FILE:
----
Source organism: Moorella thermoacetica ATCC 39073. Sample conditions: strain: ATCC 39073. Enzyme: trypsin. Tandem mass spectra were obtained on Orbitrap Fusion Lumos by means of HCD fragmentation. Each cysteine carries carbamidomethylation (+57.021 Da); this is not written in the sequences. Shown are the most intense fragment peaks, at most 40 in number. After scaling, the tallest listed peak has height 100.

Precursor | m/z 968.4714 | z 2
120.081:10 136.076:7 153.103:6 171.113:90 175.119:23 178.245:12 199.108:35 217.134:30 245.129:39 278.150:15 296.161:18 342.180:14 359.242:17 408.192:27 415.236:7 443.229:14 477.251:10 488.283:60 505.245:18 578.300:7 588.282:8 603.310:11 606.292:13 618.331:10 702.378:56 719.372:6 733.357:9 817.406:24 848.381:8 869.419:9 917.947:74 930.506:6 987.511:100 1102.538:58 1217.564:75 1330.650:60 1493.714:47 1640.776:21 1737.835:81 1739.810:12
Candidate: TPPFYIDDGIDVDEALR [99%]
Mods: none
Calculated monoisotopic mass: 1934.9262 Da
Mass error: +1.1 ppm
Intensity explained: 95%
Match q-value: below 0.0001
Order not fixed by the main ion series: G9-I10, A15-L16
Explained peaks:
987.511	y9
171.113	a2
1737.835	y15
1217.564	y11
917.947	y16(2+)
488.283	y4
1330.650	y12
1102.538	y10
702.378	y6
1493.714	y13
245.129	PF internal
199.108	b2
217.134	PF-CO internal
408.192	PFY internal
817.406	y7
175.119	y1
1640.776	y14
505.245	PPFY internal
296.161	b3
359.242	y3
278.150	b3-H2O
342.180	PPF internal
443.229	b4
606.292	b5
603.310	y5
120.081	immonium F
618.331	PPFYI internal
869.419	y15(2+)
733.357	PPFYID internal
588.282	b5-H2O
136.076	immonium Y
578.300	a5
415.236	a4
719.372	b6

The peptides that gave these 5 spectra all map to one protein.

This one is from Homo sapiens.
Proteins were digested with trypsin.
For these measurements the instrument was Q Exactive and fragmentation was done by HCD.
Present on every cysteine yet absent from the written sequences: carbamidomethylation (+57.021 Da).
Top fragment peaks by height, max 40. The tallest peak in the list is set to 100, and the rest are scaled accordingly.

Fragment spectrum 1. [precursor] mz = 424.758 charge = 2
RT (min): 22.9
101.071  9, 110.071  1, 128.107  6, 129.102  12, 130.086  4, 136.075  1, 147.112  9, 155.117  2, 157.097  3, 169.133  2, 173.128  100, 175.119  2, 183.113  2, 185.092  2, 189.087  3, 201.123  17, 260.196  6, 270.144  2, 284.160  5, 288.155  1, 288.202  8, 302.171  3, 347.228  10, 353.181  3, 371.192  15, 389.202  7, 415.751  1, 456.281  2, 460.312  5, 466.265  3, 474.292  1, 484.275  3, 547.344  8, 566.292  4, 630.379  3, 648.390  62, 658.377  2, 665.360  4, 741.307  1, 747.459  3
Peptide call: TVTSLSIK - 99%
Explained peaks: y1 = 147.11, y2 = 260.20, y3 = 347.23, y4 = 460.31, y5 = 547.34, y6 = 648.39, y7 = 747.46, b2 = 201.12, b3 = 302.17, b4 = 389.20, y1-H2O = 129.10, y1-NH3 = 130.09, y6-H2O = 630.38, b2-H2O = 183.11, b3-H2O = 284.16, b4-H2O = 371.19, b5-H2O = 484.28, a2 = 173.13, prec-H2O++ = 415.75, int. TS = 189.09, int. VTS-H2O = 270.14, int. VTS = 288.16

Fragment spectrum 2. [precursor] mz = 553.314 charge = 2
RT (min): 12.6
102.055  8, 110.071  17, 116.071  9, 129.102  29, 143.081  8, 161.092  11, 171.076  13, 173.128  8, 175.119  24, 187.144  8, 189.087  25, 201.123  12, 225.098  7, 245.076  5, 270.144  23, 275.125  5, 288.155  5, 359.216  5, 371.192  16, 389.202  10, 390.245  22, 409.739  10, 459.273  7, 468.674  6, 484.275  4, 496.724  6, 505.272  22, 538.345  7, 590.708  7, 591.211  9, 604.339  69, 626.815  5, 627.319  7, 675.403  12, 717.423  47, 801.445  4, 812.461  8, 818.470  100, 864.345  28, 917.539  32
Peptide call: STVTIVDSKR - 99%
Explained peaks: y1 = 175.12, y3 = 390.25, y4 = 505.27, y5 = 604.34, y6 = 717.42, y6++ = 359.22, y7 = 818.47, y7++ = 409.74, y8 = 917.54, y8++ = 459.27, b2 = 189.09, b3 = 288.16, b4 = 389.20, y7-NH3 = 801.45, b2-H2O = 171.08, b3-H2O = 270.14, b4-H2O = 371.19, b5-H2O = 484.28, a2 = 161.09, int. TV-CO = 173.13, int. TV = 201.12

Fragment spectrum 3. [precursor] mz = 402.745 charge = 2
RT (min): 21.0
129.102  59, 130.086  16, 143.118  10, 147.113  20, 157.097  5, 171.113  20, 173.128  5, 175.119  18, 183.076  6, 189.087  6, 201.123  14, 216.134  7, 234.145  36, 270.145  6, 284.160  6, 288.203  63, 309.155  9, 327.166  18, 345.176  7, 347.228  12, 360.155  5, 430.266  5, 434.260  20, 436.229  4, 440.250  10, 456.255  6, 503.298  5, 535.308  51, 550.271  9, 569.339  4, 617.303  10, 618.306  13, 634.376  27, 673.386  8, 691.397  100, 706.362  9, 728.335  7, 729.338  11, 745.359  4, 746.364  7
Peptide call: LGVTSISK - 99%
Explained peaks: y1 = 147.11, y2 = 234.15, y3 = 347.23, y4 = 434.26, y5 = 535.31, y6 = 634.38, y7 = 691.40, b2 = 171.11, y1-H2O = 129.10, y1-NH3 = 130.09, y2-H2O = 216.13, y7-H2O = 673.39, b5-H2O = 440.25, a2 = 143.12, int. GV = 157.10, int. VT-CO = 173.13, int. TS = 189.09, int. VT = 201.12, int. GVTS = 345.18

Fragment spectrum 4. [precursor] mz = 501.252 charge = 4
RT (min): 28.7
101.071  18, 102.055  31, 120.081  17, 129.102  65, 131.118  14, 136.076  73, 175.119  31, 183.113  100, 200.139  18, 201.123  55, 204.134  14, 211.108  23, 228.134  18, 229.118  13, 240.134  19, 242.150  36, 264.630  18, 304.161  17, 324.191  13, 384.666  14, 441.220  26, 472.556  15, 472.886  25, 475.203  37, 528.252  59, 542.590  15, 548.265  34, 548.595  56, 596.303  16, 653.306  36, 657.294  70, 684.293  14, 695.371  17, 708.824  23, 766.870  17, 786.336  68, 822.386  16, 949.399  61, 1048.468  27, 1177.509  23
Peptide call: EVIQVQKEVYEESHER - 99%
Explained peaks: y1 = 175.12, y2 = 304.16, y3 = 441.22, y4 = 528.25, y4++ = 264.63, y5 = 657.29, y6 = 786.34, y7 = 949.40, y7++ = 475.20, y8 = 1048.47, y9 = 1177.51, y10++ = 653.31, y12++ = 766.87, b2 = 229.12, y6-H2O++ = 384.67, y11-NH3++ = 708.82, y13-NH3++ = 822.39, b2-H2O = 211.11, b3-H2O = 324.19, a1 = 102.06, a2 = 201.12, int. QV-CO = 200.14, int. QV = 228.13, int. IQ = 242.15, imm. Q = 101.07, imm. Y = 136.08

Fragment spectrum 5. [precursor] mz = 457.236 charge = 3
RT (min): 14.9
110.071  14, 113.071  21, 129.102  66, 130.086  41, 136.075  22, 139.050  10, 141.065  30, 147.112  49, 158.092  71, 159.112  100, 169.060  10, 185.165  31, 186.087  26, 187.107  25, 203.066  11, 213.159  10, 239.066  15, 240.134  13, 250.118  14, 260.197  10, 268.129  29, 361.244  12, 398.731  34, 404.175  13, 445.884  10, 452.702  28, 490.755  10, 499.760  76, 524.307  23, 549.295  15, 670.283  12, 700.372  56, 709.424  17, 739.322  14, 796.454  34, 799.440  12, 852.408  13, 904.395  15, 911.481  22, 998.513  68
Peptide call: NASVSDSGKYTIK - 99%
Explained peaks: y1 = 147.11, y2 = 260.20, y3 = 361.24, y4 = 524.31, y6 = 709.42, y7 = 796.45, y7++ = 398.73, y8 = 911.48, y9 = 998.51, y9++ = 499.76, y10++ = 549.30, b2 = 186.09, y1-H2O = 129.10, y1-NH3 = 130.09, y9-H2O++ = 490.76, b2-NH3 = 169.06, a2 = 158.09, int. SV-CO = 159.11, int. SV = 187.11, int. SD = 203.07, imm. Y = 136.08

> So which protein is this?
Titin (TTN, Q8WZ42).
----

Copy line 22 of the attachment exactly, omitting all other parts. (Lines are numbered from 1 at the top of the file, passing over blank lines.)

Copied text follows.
245.129	PF internal